New standards proposed by the Nebraska Department of Education would teach children as young as kindergartners about sexuality and gender identity, the Daily Wire reports.
Under the new guidelines, students in kindergarten could be taught the “fundamental components of sexual health” and about “characteristics relating to identity, sexuality, and healthy relationships.” First- and second-graders would be taught about gender, gender identity, and gender roles, while third-graders would engage in discussions on the “range of ways people express their gender” and the impact of gender role “stereotypes” on behavior. Third-graders will also learn how to define “sexual orientation.” By fourth-grade, students will delve into discussions of transgenderism and should be able to “distinguish between sex assigned at birth and gender identity and explain how they may or may not differ.” In grade five, students will learn the “potential role of hormone blockers on young people who identify as transgender.” By sixth-grade, students will be able to distinguish between “cisgender, transgender, gender non-binary, gender expansive, and gender identity.”
These “fundamentals” continue to be expounded upon throughout middle and secondary school under the proposed standards.
And while the standards are not enforceable and cannot be mandated to be implemented in local schools, they serve as potentially dangerous framework for course curricula. “These standards create a framework for teaching, learning and assessment, and they articulate a trajectory for knowledge and skill acquisition across all grade levels,” the introduction for the standards reads.
The curriculum is being heavily criticized by groups such as the Nebraska Catholic Conference, which contends the standards “promote a false understanding of God’s design for marriage and human sexuality” and “raise concerns about respecting the role of parents as the primary educators of their children.”
The proposed standards have also been publicly opposed by Nebraska Governor Pete Ricketts.
“I am calling on the Nebraska Department of Education to scrap their proposed sex education topics that are included in their draft health standards,” Ricketts said. “The new standards from the department would not only teach young children age-inappropriate content starting in kindergarten, but also inject a non-scientific shift in approach to health education, and many of the new themes are sensitive topics that should be addressed by parents at home and not by schools.”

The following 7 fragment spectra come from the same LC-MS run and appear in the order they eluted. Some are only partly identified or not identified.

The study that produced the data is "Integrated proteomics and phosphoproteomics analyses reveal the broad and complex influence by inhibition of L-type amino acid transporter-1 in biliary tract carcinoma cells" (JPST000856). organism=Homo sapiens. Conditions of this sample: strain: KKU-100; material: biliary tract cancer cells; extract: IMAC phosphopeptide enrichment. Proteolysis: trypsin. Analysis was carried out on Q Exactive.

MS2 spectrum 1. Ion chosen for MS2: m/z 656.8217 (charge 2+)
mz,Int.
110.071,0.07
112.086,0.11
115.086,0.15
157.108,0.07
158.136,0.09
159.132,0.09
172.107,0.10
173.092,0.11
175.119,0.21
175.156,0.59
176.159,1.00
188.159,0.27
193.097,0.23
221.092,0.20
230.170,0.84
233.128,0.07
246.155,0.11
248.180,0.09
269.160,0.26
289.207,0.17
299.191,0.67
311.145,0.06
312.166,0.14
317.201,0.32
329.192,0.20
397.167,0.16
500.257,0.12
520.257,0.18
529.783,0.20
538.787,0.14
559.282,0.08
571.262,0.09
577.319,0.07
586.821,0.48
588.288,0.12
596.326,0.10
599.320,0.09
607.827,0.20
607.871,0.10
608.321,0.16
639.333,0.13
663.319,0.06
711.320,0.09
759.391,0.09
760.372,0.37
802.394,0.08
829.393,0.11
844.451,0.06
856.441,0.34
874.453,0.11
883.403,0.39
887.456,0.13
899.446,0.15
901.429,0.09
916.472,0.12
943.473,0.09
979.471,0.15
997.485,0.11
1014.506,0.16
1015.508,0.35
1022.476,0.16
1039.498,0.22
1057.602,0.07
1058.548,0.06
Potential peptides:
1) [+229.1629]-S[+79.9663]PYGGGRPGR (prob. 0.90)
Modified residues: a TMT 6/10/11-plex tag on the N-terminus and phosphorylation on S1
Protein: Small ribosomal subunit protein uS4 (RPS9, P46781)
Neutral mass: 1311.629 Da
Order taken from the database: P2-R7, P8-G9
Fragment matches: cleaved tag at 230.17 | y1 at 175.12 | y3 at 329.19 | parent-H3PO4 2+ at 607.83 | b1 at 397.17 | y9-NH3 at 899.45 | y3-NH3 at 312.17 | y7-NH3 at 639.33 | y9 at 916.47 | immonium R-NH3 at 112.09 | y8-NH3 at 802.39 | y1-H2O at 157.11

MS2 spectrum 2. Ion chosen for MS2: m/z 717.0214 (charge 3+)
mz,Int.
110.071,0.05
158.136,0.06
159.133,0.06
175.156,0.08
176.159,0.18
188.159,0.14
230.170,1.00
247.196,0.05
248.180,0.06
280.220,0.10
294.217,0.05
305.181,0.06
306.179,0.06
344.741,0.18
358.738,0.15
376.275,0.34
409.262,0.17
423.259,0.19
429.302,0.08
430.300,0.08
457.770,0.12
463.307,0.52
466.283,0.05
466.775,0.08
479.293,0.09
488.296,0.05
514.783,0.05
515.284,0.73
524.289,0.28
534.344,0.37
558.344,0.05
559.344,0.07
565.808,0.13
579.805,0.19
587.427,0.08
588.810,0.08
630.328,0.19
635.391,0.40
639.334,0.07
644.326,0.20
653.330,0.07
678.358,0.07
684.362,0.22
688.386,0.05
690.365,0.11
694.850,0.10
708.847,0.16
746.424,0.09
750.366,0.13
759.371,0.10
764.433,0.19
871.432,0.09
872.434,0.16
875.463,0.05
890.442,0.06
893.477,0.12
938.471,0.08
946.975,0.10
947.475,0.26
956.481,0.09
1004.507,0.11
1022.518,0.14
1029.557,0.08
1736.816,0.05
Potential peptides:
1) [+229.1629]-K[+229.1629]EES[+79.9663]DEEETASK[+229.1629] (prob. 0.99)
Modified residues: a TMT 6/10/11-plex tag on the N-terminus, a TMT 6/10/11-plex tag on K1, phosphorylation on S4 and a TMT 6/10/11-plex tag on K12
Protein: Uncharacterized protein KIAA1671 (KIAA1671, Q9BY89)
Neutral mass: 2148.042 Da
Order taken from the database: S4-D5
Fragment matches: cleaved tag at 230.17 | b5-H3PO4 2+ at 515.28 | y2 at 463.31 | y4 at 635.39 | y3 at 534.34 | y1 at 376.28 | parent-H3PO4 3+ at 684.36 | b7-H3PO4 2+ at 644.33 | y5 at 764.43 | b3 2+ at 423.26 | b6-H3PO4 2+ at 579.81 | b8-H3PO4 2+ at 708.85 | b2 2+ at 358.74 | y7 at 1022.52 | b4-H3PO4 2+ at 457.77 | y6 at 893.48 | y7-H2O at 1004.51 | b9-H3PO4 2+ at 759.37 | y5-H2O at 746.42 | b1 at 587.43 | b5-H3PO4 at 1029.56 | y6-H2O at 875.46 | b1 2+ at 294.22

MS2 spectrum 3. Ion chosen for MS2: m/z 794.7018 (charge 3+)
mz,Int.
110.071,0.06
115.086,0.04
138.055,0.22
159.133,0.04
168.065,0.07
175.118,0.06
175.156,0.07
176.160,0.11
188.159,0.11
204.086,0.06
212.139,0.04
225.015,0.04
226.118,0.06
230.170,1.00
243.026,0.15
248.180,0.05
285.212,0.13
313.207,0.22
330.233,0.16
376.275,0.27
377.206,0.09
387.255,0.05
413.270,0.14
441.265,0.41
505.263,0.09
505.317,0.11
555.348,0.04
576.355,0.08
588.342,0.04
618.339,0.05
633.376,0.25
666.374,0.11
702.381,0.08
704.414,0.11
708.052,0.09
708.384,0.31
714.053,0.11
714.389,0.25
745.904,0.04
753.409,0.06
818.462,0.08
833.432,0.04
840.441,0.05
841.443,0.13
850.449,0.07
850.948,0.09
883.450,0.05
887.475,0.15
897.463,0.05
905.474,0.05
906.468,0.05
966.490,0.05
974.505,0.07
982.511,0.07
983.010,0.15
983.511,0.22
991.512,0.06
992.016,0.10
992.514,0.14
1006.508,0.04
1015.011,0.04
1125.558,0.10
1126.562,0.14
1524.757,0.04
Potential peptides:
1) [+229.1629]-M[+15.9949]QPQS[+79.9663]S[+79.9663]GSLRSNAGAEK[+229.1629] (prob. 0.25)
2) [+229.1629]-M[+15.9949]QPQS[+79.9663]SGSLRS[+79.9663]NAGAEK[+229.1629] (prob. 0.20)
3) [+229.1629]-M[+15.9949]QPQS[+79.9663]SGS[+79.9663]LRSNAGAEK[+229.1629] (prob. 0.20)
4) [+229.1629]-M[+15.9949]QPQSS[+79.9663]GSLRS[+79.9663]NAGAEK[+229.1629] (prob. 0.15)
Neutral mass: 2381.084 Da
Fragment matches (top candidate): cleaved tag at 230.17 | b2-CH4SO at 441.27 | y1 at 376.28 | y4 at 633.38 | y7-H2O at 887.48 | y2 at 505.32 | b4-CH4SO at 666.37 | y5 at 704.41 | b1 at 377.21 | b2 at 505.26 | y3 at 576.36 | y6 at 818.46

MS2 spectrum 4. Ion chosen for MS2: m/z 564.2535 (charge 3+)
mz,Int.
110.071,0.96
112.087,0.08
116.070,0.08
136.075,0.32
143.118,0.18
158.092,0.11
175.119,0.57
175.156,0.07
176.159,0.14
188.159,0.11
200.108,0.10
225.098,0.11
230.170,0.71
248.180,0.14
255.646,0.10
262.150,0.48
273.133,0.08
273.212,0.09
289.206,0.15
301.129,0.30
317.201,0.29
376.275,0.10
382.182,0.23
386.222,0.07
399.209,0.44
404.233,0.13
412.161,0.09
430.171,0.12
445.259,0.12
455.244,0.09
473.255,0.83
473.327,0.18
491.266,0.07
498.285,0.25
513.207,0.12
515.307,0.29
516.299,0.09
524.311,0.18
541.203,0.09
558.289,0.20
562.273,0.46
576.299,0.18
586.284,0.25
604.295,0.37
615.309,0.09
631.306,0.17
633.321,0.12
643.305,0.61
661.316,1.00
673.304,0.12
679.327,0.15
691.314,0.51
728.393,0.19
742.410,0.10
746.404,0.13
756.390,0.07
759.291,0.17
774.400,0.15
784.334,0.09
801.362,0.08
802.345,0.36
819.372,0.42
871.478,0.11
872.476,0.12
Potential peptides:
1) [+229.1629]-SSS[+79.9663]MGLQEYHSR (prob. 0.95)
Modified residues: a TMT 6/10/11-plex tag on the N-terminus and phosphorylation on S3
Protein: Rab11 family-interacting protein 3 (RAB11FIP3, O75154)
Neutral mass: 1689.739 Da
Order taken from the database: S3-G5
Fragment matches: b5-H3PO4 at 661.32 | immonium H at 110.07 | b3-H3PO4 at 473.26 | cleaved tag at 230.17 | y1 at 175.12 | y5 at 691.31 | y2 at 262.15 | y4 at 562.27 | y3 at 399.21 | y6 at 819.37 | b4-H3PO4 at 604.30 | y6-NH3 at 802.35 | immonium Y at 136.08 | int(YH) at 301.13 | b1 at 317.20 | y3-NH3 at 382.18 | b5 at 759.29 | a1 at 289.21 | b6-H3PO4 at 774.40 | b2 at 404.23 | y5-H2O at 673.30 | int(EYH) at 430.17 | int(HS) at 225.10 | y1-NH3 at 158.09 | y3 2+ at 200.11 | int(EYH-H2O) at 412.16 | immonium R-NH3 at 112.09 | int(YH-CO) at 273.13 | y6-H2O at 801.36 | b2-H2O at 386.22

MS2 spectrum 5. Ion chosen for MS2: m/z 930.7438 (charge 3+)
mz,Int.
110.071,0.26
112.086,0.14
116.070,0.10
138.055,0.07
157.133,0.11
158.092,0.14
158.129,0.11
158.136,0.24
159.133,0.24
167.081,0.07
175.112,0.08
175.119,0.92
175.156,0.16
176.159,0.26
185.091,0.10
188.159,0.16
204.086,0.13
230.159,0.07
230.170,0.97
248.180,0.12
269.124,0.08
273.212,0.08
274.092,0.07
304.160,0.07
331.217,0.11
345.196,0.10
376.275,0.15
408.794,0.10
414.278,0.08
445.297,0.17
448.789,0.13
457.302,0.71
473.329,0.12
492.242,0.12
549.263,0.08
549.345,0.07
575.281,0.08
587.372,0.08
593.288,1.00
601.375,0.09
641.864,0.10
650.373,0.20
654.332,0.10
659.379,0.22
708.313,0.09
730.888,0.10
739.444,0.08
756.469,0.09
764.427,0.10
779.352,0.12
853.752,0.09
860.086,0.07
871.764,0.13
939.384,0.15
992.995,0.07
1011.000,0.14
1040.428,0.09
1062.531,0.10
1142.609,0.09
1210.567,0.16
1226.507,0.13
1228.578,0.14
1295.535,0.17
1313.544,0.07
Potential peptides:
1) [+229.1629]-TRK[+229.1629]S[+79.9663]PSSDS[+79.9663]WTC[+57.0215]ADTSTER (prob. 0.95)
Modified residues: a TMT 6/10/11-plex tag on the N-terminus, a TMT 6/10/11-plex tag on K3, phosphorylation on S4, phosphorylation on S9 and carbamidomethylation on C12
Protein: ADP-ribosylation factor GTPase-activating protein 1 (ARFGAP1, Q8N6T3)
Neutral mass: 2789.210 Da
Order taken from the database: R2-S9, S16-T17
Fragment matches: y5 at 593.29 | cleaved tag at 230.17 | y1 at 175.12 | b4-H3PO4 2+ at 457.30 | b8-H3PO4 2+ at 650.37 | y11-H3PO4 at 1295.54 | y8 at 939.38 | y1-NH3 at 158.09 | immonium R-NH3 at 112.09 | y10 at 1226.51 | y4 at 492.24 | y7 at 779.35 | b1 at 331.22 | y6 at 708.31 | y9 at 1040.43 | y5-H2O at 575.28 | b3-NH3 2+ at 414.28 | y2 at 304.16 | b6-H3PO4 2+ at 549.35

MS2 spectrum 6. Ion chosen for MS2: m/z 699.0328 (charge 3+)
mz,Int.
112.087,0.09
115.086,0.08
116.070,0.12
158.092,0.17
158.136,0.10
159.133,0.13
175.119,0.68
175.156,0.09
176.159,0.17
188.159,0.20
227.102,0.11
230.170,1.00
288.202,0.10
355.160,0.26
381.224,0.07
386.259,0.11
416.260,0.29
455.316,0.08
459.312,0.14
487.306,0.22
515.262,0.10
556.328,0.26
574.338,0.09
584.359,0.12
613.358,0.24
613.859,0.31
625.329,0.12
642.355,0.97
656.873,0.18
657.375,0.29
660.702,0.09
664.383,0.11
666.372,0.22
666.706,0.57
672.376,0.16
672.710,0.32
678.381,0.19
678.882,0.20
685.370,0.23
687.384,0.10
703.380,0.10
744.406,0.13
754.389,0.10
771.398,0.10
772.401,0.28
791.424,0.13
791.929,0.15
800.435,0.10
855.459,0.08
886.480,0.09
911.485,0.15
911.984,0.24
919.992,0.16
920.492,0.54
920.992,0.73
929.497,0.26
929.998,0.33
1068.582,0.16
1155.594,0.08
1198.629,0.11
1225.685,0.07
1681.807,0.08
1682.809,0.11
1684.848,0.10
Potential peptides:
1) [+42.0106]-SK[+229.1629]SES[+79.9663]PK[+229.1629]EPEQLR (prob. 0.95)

During an interview with Siouxland News’ Katie Copple, Governor Ricketts described the guidelines as not “age-appropriate” and accused the board of education of allowing “political activist groups” to play a prominent role in the development of the guidelines.
“One of the things that they are talking about, is they talk about in kindergarten, talk about consent,” he told Copple. “Now, certainly talking about inappropriate touching is one thing, but kindergarteners can’t give consent. You can’t do that in Nebraska until you reach your late teens. So this is something that is completely inappropriate.”
One group called upon to contribute to the proposed standards is Out Nebraska, a nonprofit LGBTQ group, NET reports. “And in fact, this group didn’t even consult with the chief medical officer of the state of Nebraska or the public health board of the state of Nebraska,” said Ricketts.
Ricketts also raised concerns that the guidelines ignore traditional family households in lieu of teaching impressionable young children about alternative lifestyles. “Another thing they talk about is different family structures, but they don’t talk about heterosexual family structures, which is the one I grew up in,” he told Copple.
The standards encourage educators to teach about single-parent, blended, intergenerational, cohabitating, adoptive, foster, same-gender, and interracial households. They do not even reference a heterosexual, two-parent household.
And as if the age-inappropriate sexual content of the guidelines was not troublesome enough, it also ventures into controversial social-justice territory.
Students in grade eight will be taught to “learn and discuss cultural issues that impact mental, emotional, and social health,” which will include an exploration of “how some laws and policies are viewed as tools of systemic racism.”
Governor Ricketts is encouraging parents in the state to reach out directly to the board of education to voice their concerns and oppose the curriculum framework. “I encourage parents to go to the state board of education website, read the standards and contact the state board of education and give them your feedback,” he said. “That is what really needs to be happening. Parents need to give their feedback directly to the state board of education.”
A final draft of the health standards will be considered for acceptance by the Nebraska State Board of Education in the fall of 2021, the Nebraska Catholic Conference reports.